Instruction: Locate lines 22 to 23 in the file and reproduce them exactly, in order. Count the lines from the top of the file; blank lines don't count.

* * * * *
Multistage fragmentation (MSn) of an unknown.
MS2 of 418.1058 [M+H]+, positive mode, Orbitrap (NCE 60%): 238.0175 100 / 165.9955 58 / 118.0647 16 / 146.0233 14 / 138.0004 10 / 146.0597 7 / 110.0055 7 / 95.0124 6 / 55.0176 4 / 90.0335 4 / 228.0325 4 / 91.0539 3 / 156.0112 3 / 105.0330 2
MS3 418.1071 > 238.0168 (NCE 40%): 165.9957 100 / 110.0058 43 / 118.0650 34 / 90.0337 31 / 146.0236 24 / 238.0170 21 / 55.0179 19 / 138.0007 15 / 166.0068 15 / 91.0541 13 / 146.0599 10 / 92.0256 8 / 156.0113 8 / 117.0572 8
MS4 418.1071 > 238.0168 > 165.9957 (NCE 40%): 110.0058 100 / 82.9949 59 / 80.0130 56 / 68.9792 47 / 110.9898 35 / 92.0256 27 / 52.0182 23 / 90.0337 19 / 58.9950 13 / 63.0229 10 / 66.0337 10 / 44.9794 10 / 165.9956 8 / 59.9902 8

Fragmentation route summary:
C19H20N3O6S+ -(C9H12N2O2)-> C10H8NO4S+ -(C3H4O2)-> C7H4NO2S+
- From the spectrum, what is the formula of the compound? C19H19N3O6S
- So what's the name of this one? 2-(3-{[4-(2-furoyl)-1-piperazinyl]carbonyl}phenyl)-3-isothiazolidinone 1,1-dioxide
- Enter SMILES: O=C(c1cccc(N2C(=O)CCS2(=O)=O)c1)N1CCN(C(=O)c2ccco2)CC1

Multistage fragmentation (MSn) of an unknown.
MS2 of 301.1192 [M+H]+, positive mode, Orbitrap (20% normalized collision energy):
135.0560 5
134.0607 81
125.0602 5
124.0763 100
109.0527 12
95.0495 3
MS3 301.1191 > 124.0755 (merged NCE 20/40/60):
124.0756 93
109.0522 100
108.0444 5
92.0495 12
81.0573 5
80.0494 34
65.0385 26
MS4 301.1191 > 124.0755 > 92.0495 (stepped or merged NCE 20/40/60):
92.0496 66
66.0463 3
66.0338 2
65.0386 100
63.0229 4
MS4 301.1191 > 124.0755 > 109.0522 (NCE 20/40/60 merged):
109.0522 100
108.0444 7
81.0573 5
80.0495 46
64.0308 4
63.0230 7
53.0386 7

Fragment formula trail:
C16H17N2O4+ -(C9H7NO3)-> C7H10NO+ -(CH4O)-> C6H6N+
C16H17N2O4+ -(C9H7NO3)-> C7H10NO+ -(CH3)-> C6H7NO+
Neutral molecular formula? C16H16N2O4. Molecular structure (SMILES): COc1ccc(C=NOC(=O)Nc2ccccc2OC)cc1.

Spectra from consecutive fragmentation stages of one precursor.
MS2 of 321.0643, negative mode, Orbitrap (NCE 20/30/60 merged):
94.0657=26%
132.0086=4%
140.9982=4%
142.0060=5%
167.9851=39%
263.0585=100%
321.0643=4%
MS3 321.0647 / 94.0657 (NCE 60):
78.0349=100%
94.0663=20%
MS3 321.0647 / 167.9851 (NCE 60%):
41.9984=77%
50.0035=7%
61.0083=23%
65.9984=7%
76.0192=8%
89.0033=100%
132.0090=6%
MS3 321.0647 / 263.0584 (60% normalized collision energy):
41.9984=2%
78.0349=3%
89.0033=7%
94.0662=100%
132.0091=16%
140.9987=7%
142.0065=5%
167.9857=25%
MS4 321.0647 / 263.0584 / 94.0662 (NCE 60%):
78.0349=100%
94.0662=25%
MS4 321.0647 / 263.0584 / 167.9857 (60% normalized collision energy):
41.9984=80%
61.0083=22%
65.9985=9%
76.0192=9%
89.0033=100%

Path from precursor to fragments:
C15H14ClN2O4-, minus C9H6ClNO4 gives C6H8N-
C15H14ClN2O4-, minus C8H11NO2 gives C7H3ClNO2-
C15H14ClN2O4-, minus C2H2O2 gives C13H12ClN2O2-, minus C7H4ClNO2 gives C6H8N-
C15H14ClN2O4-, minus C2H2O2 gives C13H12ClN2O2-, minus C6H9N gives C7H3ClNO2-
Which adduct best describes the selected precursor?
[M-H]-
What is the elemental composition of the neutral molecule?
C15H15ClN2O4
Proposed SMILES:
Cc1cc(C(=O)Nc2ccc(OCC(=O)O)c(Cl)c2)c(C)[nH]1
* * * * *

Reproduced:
92.0495 12
81.0573 5